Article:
In the beginning it may look like no one is interested in what you are doing or vehemently oppose your DevOps initiative. This reminds me of the famous quote from Henry Ford, “If I had asked people what they wanted, they would have said faster horses”. As human beings, we all have our own beliefs, values and pre-conceived notions that we have developed throughout the course of our lives. Until you show people what is possible, they will challenge your ideas based on their beliefs. This may come out as them saying we just need faster horses, or tools and not DevOps which is quite natural. The Earlier you can show them the value, the easier your journey becomes. So focus on creating those early success stories.
Start with a strong foundation
Think for a minute what would have happened if they had come with a pot that leaks, or even worse a pot that will start leaking in the height of their cooking. Results would have been unpredictable. So this a critical step in the process- picking the right tool!
Research and identify the right tool(s) that will make you successful. You can reach out to well known analysts like Gartner, Forrester, Ovum or 451 Research who has published Application Release Automation (ARA) reports and evaluate key vendors in the DevOps space.
Here are a few things to look for in the technology solution:
- The tool should be powerful yet easy to use for 80 percent of the use cases
- Make sure you do not pick a tool that is just easy to use but is not flexible or powerful enough to support use cases that you may not have foreseen (Remember: You are starting with what you know )
- Does it support a DevOps way of working? DevOps is all about sharing control, visibility, and resources. Giving teams the ability to collaborate and treat their delivery pipelines as a product, get fast feedback about each pipeline run and iteratively improve the pipeline to help with optimization or troubleshooting is paramount.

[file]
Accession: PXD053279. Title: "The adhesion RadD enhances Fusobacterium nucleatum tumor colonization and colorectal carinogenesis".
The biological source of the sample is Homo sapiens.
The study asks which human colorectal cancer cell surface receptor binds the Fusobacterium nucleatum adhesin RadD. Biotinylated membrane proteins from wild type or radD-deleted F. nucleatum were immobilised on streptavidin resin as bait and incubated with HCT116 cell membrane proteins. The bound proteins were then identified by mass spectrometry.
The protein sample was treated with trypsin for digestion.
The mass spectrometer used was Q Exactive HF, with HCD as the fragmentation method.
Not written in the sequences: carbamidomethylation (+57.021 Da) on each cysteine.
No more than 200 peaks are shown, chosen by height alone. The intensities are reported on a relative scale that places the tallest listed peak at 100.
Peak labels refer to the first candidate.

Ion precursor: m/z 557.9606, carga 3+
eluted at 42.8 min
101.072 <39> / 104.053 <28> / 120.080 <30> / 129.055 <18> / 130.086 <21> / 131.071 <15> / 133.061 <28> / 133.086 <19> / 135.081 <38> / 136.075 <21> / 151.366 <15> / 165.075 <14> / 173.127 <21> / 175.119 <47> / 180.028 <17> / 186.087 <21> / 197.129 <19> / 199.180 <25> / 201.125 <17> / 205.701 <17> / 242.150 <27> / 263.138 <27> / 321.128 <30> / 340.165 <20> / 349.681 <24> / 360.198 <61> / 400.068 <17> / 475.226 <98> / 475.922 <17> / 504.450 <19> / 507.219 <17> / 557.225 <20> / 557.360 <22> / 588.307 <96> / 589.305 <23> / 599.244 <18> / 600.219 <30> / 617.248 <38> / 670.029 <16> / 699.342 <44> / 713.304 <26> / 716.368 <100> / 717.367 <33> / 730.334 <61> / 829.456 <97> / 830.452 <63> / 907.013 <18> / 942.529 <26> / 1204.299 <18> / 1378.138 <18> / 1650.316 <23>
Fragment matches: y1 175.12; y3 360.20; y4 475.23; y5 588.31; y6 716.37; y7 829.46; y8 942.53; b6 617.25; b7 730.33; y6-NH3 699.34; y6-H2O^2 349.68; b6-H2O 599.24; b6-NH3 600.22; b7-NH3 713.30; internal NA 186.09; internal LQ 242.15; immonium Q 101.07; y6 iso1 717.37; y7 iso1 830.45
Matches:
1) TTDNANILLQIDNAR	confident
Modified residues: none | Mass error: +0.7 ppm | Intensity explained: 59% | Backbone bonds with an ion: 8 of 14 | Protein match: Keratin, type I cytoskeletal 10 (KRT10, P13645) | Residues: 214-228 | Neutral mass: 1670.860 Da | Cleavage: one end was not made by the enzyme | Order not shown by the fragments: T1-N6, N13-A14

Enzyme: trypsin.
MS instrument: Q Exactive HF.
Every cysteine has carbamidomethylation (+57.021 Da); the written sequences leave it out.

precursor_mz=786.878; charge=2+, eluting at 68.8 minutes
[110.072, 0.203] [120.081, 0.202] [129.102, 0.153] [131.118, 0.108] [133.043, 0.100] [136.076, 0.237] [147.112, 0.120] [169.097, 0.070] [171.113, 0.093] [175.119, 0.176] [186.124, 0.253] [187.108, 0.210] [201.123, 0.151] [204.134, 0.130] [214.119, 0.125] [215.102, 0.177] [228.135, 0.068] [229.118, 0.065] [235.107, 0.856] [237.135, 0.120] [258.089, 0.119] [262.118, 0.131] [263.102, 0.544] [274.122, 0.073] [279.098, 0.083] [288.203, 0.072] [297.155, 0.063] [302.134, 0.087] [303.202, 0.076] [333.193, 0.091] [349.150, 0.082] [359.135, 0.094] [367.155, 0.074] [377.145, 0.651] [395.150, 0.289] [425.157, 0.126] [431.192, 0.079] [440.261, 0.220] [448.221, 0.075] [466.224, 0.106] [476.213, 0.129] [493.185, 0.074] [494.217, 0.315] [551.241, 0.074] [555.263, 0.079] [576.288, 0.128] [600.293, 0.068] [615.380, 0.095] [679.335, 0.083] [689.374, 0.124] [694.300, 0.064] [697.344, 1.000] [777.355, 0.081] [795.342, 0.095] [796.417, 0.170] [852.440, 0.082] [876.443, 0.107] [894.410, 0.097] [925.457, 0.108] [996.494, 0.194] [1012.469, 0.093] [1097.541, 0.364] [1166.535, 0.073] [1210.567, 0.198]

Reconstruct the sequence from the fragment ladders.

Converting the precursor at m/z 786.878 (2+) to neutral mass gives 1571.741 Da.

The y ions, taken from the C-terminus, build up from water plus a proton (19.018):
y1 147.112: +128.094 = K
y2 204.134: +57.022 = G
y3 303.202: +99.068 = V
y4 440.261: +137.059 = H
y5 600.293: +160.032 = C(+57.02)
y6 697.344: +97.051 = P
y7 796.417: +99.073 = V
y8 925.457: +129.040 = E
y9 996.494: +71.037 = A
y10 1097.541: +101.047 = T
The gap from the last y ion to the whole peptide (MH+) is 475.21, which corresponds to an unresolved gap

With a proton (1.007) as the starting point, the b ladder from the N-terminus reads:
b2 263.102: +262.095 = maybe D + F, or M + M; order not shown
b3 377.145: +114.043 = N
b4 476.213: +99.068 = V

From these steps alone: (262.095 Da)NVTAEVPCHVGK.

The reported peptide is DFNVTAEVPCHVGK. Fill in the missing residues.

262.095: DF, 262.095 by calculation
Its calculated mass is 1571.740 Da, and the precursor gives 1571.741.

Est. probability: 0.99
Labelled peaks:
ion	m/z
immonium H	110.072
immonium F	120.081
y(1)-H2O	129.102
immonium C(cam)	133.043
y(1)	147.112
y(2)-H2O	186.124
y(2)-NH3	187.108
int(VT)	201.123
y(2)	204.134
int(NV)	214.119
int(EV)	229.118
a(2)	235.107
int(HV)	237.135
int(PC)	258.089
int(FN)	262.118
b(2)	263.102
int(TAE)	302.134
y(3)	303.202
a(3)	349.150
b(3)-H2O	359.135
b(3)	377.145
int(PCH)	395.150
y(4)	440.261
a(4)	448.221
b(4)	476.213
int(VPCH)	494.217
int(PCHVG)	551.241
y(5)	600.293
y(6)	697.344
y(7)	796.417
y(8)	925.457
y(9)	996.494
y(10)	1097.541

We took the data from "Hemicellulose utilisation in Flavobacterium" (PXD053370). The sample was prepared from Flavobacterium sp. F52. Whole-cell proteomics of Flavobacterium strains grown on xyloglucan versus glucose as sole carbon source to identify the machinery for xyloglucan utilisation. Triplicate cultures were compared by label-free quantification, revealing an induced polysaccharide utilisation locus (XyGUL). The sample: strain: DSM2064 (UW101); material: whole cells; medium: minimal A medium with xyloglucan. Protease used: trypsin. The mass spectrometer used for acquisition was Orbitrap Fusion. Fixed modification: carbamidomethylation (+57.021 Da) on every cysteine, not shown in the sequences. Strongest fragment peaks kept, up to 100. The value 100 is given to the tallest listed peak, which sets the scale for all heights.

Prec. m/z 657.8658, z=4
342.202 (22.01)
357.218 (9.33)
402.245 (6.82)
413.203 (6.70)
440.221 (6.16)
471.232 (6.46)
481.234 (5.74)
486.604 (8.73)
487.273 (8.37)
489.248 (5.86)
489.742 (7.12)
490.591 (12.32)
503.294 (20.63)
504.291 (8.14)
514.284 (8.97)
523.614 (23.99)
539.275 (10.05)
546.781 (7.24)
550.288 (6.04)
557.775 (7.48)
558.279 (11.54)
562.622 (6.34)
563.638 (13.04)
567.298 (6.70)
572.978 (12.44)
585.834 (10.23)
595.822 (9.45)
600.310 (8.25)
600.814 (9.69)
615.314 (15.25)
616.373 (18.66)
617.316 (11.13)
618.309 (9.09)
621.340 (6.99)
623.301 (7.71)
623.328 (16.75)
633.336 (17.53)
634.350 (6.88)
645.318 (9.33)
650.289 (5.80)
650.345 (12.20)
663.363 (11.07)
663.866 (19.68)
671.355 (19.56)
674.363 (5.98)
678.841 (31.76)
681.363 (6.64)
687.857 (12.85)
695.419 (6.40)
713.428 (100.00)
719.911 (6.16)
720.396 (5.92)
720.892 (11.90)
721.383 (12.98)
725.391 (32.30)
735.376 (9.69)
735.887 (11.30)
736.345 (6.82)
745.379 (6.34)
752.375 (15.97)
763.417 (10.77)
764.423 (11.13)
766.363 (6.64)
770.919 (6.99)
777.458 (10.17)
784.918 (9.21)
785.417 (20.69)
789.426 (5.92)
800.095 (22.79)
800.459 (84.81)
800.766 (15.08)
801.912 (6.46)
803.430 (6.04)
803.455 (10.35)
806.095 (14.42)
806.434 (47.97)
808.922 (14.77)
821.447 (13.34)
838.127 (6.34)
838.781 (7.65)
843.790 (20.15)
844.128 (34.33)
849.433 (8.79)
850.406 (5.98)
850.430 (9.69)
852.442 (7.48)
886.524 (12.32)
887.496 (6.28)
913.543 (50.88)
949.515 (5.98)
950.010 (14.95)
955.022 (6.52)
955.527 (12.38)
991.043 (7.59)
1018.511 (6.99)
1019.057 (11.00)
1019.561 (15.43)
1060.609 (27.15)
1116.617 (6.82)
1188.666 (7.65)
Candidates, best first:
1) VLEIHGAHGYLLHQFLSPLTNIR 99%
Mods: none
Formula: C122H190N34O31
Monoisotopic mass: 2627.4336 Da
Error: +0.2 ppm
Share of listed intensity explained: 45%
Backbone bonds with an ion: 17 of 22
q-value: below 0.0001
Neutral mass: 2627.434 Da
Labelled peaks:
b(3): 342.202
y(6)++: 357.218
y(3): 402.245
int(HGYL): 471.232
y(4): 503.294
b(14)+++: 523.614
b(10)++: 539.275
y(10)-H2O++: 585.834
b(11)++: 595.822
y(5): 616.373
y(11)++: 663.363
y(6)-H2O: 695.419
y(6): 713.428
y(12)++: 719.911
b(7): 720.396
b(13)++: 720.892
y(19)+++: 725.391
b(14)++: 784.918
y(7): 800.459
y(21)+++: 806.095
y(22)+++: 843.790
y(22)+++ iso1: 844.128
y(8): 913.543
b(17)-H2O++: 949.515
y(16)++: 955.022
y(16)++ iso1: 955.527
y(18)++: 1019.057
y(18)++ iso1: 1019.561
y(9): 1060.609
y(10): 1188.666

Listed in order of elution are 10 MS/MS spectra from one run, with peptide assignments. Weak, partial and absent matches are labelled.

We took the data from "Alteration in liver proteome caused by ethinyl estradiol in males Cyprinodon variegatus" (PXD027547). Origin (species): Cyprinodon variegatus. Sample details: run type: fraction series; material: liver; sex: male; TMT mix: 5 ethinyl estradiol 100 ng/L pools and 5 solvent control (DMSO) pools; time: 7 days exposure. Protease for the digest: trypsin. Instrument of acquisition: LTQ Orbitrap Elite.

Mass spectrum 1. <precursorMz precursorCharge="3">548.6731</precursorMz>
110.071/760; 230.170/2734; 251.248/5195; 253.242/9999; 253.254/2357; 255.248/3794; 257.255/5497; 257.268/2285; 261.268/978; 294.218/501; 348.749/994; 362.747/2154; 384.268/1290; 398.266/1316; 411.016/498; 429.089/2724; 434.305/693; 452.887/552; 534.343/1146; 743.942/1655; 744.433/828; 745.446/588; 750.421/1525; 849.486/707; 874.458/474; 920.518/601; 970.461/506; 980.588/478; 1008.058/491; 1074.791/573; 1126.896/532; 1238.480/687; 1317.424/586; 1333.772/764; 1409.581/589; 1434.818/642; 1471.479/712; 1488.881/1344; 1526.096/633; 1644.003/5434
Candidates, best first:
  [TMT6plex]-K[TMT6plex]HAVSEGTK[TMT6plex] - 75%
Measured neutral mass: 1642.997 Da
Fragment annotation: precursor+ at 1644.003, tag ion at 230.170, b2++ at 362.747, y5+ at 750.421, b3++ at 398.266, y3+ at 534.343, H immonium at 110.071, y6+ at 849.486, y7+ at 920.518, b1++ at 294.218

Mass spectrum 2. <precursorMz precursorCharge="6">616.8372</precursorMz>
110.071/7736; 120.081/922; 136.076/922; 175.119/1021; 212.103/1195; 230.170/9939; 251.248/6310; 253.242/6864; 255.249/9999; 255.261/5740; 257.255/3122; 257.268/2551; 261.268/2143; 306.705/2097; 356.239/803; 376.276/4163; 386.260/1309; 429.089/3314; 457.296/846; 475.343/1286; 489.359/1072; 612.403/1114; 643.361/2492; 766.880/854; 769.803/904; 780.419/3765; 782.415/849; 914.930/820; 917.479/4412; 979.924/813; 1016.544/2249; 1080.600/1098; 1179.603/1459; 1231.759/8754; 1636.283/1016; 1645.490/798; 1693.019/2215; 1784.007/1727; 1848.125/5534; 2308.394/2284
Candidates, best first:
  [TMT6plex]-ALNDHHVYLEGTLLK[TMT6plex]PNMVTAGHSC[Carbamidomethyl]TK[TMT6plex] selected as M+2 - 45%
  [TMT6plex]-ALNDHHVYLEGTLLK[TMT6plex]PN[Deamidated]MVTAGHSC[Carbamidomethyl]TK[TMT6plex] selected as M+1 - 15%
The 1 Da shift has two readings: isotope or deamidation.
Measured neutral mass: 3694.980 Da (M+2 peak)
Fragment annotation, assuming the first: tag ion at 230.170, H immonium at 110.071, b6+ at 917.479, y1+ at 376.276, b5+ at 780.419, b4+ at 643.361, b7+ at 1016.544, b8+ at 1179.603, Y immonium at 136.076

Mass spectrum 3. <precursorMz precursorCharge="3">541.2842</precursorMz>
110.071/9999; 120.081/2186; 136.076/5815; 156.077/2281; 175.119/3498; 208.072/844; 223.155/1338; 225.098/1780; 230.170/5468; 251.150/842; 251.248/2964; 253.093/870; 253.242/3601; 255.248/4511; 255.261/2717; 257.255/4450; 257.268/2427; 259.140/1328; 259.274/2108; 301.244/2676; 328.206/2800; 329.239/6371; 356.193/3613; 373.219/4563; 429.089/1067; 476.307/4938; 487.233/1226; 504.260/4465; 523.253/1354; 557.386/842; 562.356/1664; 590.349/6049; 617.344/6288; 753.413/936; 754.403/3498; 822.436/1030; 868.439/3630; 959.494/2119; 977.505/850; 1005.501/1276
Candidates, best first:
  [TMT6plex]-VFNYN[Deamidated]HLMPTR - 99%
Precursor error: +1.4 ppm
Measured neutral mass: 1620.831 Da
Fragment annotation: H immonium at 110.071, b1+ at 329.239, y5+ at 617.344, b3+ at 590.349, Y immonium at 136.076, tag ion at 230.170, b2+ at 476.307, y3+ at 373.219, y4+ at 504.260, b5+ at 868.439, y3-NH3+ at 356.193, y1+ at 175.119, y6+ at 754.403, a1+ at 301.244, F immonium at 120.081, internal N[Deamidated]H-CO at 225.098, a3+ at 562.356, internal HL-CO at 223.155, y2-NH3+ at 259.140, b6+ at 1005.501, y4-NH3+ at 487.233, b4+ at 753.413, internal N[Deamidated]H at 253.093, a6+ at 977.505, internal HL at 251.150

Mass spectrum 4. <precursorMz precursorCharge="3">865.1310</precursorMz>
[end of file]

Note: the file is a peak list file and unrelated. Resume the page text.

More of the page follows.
- Does it meet basic enterprise application requirements
- Scalability – Make sure you have a big enough pot! Or in other words make sure the tool can scale with your DevOps initiative.
- Fault tolerance/High availability – Make sure you always have a fire burning.
- Easy out of the box tool integration – Make sure your pot is capable of handling all types of ingredients that the villager may bring.
- Enterprise grade Security and Role Based access control – Make sure not just anyone can shove something in and “spoil your soup.”
- Traceability and Auditability – Make sure you give credit (or provide accountability) to those who participated in your soup-making efforts.
- Future proof – You do not want to paint yourself into a corner as the time passes
- Metrics – You cannot improve what you cannot measure.
There is definitely something we can learn from the Agile software development methodology. Break down your vision into demonstrable milestones and smaller tasks that will help you tell your success stories faster. Even if it is about starting with a ‘Hello World’ application and integrating it with all the tools and deploying it to production. Going from a simple application with one component to a complex hybrid application with multiple traditional components and docker containers and deploying them to cloud should be easy, if you have done your homework and chose the right tool.
Now it is time to sit back and enjoy your soup. My soup turned out to be Seafood Clam Chowder. What is yours? We’d like to hear your transformational stories.